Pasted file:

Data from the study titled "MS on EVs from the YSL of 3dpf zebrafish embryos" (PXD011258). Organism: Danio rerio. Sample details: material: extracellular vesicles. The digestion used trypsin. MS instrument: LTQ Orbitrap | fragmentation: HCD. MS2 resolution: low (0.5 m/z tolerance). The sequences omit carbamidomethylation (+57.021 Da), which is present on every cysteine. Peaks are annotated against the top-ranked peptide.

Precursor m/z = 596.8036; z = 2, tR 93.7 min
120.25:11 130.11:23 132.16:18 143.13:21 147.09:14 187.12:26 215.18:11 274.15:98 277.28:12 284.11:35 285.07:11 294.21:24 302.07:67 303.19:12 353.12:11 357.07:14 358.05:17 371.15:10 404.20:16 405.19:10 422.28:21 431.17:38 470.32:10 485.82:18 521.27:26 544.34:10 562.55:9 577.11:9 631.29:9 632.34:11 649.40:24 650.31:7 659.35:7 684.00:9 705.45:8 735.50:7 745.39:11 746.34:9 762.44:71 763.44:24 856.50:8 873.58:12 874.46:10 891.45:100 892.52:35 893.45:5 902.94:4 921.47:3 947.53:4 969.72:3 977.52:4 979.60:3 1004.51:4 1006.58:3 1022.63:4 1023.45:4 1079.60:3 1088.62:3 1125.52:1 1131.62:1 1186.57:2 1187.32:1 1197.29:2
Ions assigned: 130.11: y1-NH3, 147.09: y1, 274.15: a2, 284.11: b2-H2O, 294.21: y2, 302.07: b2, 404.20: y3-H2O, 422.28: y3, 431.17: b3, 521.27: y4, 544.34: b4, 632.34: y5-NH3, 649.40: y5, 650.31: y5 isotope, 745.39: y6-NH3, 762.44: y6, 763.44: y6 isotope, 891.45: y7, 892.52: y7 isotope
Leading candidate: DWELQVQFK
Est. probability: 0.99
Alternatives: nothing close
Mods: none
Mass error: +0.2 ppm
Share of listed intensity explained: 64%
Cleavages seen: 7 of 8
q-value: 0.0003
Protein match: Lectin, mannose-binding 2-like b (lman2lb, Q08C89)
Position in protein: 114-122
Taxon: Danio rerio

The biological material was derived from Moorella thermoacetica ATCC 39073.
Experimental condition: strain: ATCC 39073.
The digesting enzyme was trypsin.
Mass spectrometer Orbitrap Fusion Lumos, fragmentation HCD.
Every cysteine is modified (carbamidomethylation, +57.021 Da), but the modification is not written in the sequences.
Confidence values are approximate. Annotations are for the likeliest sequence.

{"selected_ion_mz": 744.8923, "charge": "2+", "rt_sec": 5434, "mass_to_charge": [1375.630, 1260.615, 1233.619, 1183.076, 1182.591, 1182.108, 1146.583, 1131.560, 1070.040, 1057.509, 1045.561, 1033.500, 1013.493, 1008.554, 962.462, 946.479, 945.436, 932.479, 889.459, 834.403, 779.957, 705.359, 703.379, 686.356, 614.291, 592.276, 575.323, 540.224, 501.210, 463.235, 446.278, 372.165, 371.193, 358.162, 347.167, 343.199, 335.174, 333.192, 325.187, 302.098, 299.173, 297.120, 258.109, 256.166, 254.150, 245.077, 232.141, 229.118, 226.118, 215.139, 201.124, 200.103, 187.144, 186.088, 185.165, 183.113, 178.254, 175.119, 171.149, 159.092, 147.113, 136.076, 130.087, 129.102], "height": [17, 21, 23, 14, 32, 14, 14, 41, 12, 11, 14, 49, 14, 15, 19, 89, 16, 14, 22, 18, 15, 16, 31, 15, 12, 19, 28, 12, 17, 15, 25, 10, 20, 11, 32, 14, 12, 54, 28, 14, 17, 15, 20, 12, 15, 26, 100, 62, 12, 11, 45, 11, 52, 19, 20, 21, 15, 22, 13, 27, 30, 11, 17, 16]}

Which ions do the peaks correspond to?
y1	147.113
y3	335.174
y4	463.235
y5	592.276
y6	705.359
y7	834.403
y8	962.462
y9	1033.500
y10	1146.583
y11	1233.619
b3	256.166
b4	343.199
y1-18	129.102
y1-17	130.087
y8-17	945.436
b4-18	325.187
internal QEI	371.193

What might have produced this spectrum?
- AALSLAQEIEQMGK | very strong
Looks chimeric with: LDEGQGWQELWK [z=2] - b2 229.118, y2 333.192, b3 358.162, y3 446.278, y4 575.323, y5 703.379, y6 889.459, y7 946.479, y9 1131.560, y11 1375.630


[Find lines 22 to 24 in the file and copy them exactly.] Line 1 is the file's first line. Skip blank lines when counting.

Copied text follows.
{"selected_ion_mz": 744.8923, "charge": "2+", "rt_sec": 5434, "mass_to_charge": [1375.630, 1260.615, 1233.619, 1183.076, 1182.591, 1182.108, 1146.583, 1131.560, 1070.040, 1057.509, 1045.561, 1033.500, 1013.493, 1008.554, 962.462, 946.479, 945.436, 932.479, 889.459, 834.403, 779.957, 705.359, 703.379, 686.356, 614.291, 592.276, 575.323, 540.224, 501.210, 463.235, 446.278, 372.165, 371.193, 358.162, 347.167, 343.199, 335.174, 333.192, 325.187, 302.098, 299.173, 297.120, 258.109, 256.166, 254.150, 245.077, 232.141, 229.118, 226.118, 215.139, 201.124, 200.103, 187.144, 186.088, 185.165, 183.113, 178.254, 175.119, 171.149, 159.092, 147.113, 136.076, 130.087, 129.102], "height": [17, 21, 23, 14, 32, 14, 14, 41, 12, 11, 14, 49, 14, 15, 19, 89, 16, 14, 22, 18, 15, 16, 31, 15, 12, 19, 28, 12, 17, 15, 25, 10, 20, 11, 32, 14, 12, 54, 28, 14, 17, 15, 20, 12, 15, 26, 100, 62, 12, 11, 45, 11, 52, 19, 20, 21, 15, 22, 13, 27, 30, 11, 17, 16]}

Which ions do the peaks correspond to?
y1	147.113